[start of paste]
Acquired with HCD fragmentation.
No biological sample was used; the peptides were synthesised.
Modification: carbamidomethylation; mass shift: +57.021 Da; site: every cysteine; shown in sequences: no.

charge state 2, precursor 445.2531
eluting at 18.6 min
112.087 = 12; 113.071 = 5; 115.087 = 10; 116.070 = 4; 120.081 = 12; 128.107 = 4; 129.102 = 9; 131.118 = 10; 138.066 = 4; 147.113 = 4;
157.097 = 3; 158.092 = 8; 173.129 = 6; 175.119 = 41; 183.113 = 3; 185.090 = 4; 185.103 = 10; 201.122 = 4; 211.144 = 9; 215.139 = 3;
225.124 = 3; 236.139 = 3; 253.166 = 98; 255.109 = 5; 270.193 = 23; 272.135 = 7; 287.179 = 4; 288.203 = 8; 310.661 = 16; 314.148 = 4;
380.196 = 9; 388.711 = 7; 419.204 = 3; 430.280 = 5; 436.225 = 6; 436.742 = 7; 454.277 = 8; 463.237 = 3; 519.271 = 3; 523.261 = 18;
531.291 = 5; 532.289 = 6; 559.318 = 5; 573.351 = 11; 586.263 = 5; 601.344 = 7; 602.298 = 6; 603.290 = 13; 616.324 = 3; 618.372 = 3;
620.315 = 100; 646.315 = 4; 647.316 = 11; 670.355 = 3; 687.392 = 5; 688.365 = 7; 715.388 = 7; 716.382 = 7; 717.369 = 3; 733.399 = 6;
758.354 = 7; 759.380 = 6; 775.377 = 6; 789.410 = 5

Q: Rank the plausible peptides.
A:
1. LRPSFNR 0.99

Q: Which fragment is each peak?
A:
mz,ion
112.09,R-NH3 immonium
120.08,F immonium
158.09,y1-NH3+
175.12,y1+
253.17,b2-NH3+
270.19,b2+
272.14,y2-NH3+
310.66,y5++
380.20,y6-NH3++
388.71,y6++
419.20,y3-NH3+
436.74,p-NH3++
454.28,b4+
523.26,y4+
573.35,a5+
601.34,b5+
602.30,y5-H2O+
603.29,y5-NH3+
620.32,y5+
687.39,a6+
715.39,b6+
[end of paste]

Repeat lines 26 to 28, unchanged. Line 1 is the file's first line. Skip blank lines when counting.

310.66,y5++
380.20,y6-NH3++
388.71,y6++